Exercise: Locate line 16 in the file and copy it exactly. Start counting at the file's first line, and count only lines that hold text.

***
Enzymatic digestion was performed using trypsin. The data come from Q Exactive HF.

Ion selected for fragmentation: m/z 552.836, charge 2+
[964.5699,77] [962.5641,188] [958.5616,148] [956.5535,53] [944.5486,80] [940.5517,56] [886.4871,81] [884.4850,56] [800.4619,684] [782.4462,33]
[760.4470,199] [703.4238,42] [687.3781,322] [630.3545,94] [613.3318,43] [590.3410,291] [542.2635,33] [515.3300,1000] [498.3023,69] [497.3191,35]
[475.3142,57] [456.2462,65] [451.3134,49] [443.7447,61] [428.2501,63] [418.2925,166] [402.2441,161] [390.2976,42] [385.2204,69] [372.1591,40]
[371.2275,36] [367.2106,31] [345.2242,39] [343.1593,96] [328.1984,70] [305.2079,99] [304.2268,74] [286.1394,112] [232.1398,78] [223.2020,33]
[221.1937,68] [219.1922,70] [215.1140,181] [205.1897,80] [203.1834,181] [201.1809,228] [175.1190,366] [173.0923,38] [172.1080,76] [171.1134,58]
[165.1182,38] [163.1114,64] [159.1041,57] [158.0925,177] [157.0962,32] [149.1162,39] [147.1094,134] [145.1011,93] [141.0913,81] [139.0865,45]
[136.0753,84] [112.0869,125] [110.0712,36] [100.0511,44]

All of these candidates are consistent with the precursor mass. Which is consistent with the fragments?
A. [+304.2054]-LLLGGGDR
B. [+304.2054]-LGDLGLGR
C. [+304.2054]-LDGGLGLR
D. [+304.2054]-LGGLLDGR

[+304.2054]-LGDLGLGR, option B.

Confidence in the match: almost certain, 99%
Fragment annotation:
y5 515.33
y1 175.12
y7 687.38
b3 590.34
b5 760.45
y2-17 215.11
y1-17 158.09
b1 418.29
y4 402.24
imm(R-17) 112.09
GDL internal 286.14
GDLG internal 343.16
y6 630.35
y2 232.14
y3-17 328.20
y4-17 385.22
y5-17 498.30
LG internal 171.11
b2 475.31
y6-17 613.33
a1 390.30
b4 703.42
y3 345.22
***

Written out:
Confidence in the match: almost certain, 99%